At a bend in the road leading to the Black Arrow Memorial a rusted metal standpipe bearing an explanatory sign commemorates the first water pipeline to the Negev. In 1947 Mekorot, Israel’s national water company, drilled fifteen wells in the area and a pipeline was laid to carry water to the three KKL-JNF outposts and the eleven points of Jewish settlement established in the Negev at the end of the Yom Kippur fast in 1946. The pipeline crossed this site.
Photo credit: Yaakov Shkolnik


Monday, 25 April 2022

There’s a Love That’s Divine

My customer and I were at university together. We recently found each other again on Facebook and, after seeing my work, he wrote to me to tell me that he and his wife were soon to be celebrating their silver wedding anniversary. He wondered if I could design an anniversary card based on their wedding photo.
My customer scanned a photo from their wedding day and sent it to me. I carefully copied his dark suit and all the little details on his wife's wedding dress. I then added a silver number 25 to mark the number of years they have been married.
My customer requested the line "There's a love that's divine and it's yours and it's mine" as the greeting on the front of the card. Apparently it comes from the song they opened the dancing to at their wedding. I was impressed! I haven't a clue what the first song was that we danced to at our wedding 🤣
The card was very well received. "Thanks for the fantastic card that arrived in the post this morning" my customer wrote to me then, on the day of their anniversary, he shared the card on Facebook. "A big shoutout to Lisa Isaacs at Handmade In Israel for a wonderful card joyfully received!" he wrote. His wife commented too: "Thank You! It's brilliant!"
* This post has been shared on Link-up Potpourri, The Good. The Random. The Fun.
Sticky Mud and Belly Laughs

Thursday, 14 April 2022

Max and Ben

Max was turning 18. I have made many cards for him over the years, including this one for his Bar Mitzvah, but on this occasion his auntie didn't suggest a particular theme. She did send me a recent photo of her nephew, so I decided to simply create a paper portrait of him holding up a big number 18. I added some balloons and stars as well.
"He really liked it!" his aunt told. "It looks just like him."
Ben has also received birthday cards made by me for many years. This year's card had a locksmith theme, since that's what he is currently working as, while spending time in the USA. His mum requested a USA flag somewhere on the card too.
I cut out various keys and locks and added a big Stars and Stripes to this small card. As a matter of interest, the 50 stars on the flag represent the 50 U.S. states, and the 13 stripes represent the thirteen British colonies that declared independence from Great Britain and became the first states in the US. The colours of the flag are symbolic as well; red symbolises hardiness and valour, white symbolises purity and innocence, and blue represents vigilance, perseverance and justice.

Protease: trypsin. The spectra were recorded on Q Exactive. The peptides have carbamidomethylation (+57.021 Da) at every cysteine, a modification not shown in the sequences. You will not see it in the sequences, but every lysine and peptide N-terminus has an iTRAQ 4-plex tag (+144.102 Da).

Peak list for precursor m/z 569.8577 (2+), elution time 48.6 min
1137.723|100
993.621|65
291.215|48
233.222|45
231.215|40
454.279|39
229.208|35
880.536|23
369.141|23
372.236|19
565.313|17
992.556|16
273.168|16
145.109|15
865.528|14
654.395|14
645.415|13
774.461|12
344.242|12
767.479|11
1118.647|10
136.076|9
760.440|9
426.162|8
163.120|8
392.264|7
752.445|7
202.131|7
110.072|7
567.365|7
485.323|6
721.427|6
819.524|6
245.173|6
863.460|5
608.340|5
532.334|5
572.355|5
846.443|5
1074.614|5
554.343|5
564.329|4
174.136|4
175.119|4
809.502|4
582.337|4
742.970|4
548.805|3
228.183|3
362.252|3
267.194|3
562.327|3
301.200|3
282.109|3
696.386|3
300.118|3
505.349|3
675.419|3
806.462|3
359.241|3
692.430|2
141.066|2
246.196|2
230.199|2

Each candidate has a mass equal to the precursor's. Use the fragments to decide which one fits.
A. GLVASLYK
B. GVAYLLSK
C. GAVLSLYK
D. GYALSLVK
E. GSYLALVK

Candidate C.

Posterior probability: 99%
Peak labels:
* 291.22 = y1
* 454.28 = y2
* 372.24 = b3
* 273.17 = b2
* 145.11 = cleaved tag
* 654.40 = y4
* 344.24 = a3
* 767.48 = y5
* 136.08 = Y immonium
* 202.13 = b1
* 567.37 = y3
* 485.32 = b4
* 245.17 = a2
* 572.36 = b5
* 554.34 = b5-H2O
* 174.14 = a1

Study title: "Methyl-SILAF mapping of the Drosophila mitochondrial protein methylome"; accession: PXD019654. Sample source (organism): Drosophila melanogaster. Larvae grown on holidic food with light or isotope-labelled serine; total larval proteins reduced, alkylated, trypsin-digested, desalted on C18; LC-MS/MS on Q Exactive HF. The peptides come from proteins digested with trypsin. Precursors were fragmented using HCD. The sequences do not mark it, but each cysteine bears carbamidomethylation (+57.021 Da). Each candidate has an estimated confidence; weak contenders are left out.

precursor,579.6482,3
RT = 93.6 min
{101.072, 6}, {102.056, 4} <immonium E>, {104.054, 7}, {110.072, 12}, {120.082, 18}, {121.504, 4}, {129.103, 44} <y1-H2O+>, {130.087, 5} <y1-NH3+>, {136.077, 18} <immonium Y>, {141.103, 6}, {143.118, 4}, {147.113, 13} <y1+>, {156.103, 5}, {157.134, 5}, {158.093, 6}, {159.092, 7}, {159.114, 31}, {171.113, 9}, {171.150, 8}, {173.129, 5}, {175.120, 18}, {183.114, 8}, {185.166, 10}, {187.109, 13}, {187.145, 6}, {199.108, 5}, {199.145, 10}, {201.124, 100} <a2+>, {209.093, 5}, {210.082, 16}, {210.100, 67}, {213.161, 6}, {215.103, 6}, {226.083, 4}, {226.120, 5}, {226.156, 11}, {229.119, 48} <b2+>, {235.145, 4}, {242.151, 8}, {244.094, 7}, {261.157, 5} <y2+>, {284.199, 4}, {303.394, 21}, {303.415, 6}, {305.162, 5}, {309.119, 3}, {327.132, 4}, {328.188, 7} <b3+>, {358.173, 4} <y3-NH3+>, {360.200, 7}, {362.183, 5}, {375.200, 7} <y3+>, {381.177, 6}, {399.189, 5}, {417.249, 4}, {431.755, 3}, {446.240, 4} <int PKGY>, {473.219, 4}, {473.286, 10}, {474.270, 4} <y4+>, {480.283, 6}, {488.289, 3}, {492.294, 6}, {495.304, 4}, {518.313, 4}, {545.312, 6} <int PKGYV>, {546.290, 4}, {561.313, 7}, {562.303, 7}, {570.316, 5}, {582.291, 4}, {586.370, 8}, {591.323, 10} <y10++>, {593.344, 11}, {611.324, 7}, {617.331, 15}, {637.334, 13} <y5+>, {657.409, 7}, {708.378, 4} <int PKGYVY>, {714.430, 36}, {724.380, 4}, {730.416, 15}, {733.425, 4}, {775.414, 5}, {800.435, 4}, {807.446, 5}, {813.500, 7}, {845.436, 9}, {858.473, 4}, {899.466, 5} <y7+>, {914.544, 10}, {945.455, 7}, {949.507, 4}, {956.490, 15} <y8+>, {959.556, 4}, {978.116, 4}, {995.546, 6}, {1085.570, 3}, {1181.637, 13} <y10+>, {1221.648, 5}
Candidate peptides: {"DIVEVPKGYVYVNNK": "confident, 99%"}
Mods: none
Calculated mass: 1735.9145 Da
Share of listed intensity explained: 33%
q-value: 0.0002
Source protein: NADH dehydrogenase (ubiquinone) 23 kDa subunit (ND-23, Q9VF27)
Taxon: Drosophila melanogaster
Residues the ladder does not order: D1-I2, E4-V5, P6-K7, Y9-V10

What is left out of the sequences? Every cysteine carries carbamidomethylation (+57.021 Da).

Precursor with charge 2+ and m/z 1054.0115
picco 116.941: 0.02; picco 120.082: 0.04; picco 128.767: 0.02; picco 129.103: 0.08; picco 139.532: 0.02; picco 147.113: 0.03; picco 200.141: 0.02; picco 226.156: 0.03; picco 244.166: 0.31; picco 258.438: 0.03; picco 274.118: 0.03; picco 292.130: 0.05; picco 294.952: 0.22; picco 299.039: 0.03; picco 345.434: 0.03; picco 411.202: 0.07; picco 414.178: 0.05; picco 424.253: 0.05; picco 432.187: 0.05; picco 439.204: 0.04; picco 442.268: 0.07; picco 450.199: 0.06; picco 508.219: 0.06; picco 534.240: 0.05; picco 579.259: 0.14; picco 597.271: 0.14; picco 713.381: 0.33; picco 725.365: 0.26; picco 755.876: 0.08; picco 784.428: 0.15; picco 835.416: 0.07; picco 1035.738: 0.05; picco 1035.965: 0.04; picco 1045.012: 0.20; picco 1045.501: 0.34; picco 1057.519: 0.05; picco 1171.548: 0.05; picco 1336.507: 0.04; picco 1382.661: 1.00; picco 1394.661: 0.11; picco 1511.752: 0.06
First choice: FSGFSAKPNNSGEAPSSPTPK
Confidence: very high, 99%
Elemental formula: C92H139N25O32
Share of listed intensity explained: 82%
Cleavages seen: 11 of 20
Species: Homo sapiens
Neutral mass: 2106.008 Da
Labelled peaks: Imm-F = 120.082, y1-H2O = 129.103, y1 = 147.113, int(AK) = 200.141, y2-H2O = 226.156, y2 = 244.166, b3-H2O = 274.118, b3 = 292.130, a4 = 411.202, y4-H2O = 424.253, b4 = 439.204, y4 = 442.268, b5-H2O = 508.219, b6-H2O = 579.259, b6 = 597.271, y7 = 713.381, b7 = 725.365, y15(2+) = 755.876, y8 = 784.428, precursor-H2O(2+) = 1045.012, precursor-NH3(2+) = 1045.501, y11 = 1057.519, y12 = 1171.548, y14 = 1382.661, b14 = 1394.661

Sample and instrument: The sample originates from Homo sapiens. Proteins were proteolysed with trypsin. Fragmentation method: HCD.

Friday evening marks the start of Pesach, or Passover, and my family and I will celebrate the Passover Seder. You can read more about it in two of my previous posts here and here. 'Chag Pesach Sameach', a happy Passover festival, to all celebrating.

Monday, 11 April 2022

Aliza's Album

Aliza's Bat Mitzvah party was delayed due to Covid-19 but she was finally able to celebrate it last month and was able to put the album I made some weeks ago to good use. Her mum asked me to show Aliza with the family's Maltese dog, Buddy, on the front of the album. She plays the guitar, likes to make and eat sushi and enjoys watching Netflix on her laptop computer. Mum told me that Aliza's outfit of choice is currently a white T-shirt, a black knee length skirt and blue denim jacket.
As requested, I showed Aliza holding Buddy with one arm. Her guitar is in her other hand. She is wearing her denim jacket. Behind her is her laptop computer, with Netflix open on the screen and next to her is a plate of sushi. The album opens the Hebrew way (Hebrew books open from right-to-left). Aliza's name appears at the top in English and the Hebrew words בת המצווה של עליזה, Eliza's Bat Mitzvah, are at the bottom.
Mum initially told me that Aliza's favourite colour is yellow but then Aliza requested pale pink. She also asked if I could add musical notes in two corners of the album cover.
I decorated several pages inside Aliza's album. The first page, above and below, showed a burger and chips, which was apparently the theme of the Bat Mitzvah party and is another one of Aliza's favourite foods. 
Next I cut out a tiny guitar, below, and a saxophone. Mum told me that Aliza is much more into playing the guitar but is learning to play the sax this year too. The following page showed Aliza's favourite Marvel icons, which she specified were Spiderman, Ironman and Black Panther, then I created a page showing the emojis she uses the most on WhatsApp. I added a little mobile phone with Whatsapp open on the screen as well.
Finally, the last page in Aliza's album was devoted to Buddy the Maltese dog.
Aliza's mum was happy with the album. "I am so pleased we found you online. This is gorgeous and she's so excited!" she wrote to me, then followed up by telling me that "Aliza loves it".